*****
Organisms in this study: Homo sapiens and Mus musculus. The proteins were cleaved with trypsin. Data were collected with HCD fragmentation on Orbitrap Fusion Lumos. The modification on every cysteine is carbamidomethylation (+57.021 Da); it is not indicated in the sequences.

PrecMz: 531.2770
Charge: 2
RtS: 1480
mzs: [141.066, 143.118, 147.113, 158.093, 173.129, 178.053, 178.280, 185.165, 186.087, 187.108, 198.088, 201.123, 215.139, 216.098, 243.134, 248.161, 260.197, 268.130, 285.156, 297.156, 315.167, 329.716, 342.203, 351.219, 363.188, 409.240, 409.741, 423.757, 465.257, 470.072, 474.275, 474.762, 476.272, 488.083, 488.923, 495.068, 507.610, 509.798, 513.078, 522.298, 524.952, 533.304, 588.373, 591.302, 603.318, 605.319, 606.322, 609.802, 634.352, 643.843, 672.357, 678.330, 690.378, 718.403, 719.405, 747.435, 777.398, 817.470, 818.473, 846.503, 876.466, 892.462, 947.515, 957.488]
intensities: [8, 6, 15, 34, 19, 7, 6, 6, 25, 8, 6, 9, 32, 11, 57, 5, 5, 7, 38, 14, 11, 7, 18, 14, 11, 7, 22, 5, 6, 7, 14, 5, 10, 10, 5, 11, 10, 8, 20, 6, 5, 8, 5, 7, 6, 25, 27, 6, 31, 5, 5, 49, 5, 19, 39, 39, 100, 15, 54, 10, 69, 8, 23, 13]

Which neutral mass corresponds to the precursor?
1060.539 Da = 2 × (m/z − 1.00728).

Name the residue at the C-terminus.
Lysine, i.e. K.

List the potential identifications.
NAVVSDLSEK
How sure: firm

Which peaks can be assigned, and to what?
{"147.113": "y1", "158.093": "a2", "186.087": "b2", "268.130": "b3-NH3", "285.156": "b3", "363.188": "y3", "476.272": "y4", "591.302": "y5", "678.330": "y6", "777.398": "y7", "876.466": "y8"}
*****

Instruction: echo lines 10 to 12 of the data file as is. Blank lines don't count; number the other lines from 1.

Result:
Lysine, i.e. K.

List the potential identifications.
NAVVSDLSEK